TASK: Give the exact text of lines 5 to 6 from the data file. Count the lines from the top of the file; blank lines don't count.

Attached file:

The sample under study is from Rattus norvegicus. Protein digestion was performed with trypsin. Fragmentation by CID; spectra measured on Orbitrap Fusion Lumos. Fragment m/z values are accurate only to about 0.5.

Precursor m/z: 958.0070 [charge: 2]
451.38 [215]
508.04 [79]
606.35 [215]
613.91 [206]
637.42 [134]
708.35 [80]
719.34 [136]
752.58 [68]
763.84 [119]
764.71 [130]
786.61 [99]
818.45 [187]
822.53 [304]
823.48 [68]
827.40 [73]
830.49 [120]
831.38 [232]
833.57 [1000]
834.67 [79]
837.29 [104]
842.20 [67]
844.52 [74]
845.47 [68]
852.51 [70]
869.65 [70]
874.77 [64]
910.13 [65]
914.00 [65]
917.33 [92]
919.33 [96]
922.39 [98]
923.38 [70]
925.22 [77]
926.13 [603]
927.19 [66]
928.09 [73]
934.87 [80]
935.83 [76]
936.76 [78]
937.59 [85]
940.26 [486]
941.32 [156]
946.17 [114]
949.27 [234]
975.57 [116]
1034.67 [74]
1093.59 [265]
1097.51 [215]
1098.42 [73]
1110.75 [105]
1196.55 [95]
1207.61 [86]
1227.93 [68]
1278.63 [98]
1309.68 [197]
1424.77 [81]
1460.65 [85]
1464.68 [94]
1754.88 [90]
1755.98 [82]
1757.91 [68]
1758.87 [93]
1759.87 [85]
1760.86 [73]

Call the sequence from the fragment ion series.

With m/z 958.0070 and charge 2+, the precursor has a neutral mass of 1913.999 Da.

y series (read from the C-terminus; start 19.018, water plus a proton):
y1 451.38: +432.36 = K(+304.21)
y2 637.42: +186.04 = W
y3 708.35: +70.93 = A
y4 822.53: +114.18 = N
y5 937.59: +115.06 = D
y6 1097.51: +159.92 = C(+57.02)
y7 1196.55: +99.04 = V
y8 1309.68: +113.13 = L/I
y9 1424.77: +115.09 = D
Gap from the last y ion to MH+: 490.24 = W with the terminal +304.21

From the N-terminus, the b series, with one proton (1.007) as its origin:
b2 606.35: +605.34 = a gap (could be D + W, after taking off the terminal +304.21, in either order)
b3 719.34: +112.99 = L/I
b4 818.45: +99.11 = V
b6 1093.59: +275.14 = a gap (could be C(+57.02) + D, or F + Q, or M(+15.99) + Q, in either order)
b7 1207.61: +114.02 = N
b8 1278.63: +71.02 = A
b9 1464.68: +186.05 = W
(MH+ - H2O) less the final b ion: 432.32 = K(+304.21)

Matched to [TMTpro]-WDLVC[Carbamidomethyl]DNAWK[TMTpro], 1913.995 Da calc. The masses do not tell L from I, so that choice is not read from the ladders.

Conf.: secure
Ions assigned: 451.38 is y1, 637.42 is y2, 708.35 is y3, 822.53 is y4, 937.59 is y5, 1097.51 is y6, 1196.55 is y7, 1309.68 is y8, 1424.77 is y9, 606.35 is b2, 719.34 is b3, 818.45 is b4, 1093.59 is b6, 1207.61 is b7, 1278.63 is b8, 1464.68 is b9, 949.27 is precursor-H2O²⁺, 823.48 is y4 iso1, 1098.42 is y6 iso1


606.35 [215]
613.91 [206]